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CPU Core Details

CPU Codename Mendocino Yonah
MoBo Socket Socket 370 Socket 479
Notebook CPU yes yes
Release Date 04 Jan 1999 23 Apr 2006
CPU Link GD Link GD Link
Approved

CPU Technical Specifications

{
CPU Cores 1 1
Clock Speed 0.4 GHz 1.2 GHz
Turbo Frequency - -
System Bus 66 MHz -
Max TDP 14 W 6 W
Lithography 250 nm 65 nm
Bit Width - -
Voltage Range 1.6V KB -
Max Temperature 100°C -
Virtualization Technology no no

CPU Cache and Memory

L1 Cache Size 32 KB 64 KB
L1 Cache Count 2 -
L2 Cache Size 128 KB 2048 KB
L2 Cache Count 1 -
L2 Cache Speed - -
L3 Cache Size - -
Memory Types
ECC Memory Support no no

CPU Graphics

Integrated Graphics no no

CPU Mini Review

Mini Review The Mendocino Celeron, launched 24 August 1998, was the first retail CPU to use on-die L2 cache. Whereas Covington had no secondary cache at all, Mendocino included 128 KB of L2 cache running at full clock rate. The first Mendocino-core Celeron was clocked at a then-modest 300 MHz but offered almost twice the performance of the old cacheless Covington Celeron at the same clock rate. To distinguish it from the older Covington 300 MHz, Intel called the Mendocino core Celeron 300A. Although the other Mendocino Celerons (the 333 MHz part, for example) did not have an A appended, some people call all Mendocino processors Celeron-A regardless of clock rate. Yonah was the code name for (the core of) Intel's first generation of 65 nm process mobile microprocessors, based on the Banias/Dothan-core Pentium M microarchitecture. SIMD performance has been improved through the addition of SSE3 instructions and improvements to SSE and SSE2 implementations, while integer performance decreased slightly due to higher latency cache. Additionally, Yonah includes support for the NX bit.

Gaming Performance Comparison

In terms of overall gaming performance, the Intel Core Solo U1400 1.2GHz is very slightly better than the Intel Celeron Mobile 400MHz when it comes to running the latest games. This also means it will be less likely to bottleneck more powerful GPUs, allowing them to achieve more of their gaming performance potential.

Both the Celeron Mobile 400MHz and the Core Solo U1400 1.2GHz were released at the same time, so are likely to be quite similar.

Both CPUs exhibit very poor performance, so rather than upgrading from one to the other you should consider looking at more powerful CPUs. Neither of these will be able to run the latest games in any playable way.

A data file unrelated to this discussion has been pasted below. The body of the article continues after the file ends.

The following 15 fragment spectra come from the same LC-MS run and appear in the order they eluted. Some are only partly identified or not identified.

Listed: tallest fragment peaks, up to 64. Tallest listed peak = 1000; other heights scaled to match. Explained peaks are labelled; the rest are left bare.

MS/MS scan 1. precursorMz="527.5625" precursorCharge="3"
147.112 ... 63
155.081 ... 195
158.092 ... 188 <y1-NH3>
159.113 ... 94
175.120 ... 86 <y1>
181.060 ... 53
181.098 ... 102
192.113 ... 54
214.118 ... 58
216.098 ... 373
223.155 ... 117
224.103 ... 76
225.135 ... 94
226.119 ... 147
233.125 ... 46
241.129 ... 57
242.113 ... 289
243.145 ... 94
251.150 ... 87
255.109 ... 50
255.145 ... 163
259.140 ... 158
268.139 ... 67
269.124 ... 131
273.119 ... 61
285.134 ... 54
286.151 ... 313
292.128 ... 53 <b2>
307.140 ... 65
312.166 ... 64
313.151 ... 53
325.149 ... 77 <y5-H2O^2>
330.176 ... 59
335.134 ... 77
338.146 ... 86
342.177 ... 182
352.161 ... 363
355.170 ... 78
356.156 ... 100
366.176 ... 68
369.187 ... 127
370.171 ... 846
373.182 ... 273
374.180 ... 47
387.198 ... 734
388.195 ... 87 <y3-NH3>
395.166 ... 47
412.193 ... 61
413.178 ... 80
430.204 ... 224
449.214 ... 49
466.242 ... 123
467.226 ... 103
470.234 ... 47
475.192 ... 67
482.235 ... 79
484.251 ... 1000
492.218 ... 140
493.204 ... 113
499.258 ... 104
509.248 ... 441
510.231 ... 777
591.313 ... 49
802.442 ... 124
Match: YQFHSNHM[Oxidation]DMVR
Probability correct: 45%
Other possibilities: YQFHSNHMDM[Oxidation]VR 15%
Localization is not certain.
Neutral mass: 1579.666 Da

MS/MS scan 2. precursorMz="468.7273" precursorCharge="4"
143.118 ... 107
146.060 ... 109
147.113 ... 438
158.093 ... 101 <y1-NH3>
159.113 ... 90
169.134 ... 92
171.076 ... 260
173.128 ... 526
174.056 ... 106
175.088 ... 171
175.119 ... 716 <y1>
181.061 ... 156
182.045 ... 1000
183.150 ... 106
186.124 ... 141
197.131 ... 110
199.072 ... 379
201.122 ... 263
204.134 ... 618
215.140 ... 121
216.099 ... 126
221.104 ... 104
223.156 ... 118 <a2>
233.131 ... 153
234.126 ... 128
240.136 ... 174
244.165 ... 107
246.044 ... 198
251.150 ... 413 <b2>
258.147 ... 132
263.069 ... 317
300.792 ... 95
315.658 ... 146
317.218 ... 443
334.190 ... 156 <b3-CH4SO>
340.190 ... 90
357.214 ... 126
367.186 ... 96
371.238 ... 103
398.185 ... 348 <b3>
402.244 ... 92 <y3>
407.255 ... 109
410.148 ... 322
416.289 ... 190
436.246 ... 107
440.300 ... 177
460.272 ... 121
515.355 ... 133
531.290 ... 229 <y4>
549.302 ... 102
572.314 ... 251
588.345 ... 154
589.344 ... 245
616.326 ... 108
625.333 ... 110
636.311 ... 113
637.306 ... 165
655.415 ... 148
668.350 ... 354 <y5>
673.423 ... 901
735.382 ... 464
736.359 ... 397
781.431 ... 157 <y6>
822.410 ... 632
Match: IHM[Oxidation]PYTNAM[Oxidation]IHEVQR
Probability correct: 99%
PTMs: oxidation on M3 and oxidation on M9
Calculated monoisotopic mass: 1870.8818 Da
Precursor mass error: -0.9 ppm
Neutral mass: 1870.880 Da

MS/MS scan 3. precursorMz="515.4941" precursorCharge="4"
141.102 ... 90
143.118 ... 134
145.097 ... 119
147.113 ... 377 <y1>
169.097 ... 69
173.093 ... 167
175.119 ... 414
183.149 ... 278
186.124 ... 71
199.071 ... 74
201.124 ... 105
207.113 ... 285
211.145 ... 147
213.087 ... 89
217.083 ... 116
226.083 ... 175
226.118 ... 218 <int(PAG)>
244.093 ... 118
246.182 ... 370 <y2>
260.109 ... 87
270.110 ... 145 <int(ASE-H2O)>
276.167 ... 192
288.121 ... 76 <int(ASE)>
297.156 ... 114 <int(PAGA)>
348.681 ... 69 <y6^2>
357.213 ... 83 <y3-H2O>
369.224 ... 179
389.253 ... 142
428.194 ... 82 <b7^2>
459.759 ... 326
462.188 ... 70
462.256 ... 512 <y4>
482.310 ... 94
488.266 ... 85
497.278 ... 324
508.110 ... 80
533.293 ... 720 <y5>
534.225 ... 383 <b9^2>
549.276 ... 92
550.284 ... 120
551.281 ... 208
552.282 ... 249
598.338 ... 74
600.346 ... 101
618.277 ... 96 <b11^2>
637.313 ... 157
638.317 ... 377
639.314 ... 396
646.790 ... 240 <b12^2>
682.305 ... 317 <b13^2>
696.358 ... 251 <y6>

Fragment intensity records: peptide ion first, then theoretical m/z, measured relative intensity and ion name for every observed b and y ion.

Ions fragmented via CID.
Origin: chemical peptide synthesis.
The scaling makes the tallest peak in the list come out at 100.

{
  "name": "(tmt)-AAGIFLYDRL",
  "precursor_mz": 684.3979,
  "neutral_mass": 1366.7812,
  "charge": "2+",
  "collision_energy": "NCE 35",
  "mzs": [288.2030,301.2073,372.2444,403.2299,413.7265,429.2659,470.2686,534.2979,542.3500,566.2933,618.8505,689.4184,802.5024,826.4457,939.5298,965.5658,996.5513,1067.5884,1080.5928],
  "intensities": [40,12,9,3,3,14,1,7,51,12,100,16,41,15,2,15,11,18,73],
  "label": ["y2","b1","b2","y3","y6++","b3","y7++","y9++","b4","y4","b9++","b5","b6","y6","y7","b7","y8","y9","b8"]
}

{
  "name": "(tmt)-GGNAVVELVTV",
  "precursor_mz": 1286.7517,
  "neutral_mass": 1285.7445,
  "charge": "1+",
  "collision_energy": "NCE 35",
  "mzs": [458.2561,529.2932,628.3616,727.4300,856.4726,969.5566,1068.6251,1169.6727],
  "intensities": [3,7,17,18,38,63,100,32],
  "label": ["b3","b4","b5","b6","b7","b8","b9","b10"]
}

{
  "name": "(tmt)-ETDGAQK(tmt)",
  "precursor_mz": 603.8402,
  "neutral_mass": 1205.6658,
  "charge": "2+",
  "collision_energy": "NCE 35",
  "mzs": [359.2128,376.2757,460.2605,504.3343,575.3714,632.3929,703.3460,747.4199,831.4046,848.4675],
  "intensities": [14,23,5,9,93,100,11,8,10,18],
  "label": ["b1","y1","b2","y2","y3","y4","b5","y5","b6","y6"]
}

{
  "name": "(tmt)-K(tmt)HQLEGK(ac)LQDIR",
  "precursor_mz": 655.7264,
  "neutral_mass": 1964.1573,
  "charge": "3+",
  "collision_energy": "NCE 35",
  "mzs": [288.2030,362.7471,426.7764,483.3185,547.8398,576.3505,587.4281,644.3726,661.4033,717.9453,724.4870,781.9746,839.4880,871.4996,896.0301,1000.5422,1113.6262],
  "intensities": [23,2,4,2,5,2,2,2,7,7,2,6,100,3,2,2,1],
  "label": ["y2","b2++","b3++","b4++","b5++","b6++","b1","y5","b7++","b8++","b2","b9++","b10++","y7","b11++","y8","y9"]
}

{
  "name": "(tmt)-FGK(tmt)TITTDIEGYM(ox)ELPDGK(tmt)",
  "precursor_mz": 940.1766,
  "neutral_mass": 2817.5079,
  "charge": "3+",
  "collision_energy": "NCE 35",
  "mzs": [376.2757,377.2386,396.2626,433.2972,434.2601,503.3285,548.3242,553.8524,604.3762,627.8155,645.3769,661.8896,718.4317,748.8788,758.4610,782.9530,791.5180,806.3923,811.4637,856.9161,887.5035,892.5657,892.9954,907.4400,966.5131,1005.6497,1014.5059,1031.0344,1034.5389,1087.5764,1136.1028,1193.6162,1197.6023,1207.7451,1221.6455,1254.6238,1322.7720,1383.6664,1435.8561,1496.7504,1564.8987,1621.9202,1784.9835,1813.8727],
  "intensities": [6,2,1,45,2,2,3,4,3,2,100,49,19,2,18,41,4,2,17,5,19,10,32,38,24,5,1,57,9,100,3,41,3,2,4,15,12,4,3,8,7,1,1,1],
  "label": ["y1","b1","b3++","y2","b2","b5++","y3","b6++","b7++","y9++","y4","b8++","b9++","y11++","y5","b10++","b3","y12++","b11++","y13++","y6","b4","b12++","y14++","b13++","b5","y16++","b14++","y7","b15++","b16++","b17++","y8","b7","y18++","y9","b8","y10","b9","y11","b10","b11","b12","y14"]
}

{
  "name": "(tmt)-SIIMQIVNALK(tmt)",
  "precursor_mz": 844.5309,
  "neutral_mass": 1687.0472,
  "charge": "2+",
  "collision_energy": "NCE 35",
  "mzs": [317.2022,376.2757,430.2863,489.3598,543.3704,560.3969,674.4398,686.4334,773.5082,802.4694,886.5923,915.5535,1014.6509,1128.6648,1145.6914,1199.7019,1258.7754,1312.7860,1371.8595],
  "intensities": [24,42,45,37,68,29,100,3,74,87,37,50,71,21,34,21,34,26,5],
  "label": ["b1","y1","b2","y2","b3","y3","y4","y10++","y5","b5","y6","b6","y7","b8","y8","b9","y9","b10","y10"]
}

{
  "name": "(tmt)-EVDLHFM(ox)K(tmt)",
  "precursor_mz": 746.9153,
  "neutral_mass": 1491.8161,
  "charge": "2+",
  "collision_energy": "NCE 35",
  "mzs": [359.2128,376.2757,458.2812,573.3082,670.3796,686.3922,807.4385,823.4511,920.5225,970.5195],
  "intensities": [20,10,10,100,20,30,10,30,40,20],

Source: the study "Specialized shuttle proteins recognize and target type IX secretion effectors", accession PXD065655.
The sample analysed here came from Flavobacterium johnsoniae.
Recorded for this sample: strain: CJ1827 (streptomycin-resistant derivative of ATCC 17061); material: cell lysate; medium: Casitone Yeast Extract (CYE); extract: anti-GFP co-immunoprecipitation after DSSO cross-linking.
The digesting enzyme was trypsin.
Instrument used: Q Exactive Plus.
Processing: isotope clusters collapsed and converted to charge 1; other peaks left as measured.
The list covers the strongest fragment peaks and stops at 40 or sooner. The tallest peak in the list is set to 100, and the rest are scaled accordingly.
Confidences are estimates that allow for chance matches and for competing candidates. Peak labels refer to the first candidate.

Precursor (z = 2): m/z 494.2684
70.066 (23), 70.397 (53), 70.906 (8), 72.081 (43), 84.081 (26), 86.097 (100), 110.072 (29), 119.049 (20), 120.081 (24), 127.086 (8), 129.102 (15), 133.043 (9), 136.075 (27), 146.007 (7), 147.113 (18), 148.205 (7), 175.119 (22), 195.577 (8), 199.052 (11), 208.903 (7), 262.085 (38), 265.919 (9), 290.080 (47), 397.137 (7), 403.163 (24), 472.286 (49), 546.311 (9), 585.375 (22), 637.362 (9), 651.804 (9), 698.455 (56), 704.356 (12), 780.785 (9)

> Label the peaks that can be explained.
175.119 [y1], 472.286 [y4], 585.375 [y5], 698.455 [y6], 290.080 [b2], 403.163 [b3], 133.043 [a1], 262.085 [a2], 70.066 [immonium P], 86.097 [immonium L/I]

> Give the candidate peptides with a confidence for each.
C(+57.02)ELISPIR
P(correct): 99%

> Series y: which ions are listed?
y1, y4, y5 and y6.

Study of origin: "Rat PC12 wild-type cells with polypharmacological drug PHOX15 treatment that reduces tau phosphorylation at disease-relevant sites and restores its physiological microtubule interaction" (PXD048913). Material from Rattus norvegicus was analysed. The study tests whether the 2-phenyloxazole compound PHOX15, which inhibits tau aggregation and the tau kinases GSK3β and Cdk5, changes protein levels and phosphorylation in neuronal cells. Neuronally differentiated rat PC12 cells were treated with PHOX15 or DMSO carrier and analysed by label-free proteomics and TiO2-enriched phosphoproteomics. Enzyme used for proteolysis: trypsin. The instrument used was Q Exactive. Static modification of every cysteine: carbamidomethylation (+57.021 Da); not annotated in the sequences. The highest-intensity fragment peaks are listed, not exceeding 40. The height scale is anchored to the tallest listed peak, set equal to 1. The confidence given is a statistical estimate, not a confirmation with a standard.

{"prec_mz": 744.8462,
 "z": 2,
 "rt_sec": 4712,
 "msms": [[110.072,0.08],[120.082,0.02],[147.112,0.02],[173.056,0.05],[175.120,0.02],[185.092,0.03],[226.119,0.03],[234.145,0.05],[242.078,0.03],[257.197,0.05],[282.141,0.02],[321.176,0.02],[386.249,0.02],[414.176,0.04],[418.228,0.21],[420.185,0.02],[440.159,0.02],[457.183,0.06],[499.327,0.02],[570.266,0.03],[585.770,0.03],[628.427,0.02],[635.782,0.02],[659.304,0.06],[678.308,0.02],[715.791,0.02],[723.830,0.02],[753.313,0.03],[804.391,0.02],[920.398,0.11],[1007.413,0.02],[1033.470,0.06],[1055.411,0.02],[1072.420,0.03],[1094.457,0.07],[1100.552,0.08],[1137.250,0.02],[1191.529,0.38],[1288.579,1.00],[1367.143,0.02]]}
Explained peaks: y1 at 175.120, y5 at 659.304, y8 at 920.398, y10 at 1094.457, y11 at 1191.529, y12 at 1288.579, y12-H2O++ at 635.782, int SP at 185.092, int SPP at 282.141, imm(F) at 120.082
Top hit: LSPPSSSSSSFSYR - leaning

{ The Celeron Mobile 400MHz and the Core Solo U1400 both have 1 cores, and so are quite likely to struggle with the latest games, or at least bottleneck high-end graphics cards when running them. With a decent accompanying GPU, theCeleron Mobile 400MHz and the Core Solo U1400 may still be able to run slightly older games fairly effectively.

More important for gaming than the number of cores and threads is the clock rate. Problematically, unless the two CPUs are from the same family, this can only serve as a general guide and nothing like an exact comparison, because the clock cycles per instruction (CPI) will vary so much.

The Celeron Mobile 400MHz and Core Solo U1400 are not from the same family of CPUs, so their clock speeds are by no means directly comparable. Bear in mind, then, that while the Core Solo U1400 has a 0.8 GHz faster frequency, this is not always an indicator that it will be superior in performance, despite frequency being crucial when trying to avoid GPU bottlenecking. In this case, however, the difference is probably a good indicator that the is superior.

Aside from the clock rate, the next-most important CPU features for PC game performance are L2 and L3 cache size. Faster than RAM, the more cache available, the more data that can be stored for lightning-fast retrieval. L1 Cache is not usually an issue anymore for gaming, with most high-end CPUs eking out about the same L1 performance, and L2 is more important than L3 - but L3 is still important if you want to reach the highest levels of performance. Bear in mind that although it is better to have a larger cache, the larger it is, the higher the latency, so a balance has to be struck.

The <span class='gpu2Mention'>Core Solo U1400</span> has a 1920 KB bigger L2 cache than the <span class='gpu1Mention'>Celeron Mobile 400MHz</span>, but neither of the CPUs have L3 caches, so the <span class='gpu2Mention'>Core Solo U1400</span> wins out in this area with its larger L2 cache.

The maximum Thermal Design Power is the power in Watts that the CPU will consume in the worst case scenario. The lithography is the semiconductor manufacturing technology being used to create the CPU - the smaller this is, the more transistors that can be fit into the CPU, and the closer the connections. For both the lithography and the TDP, it is the lower the better, because a lower number means a lower amount of power is necessary to run the CPU, and consequently a lower amount of heat is produced.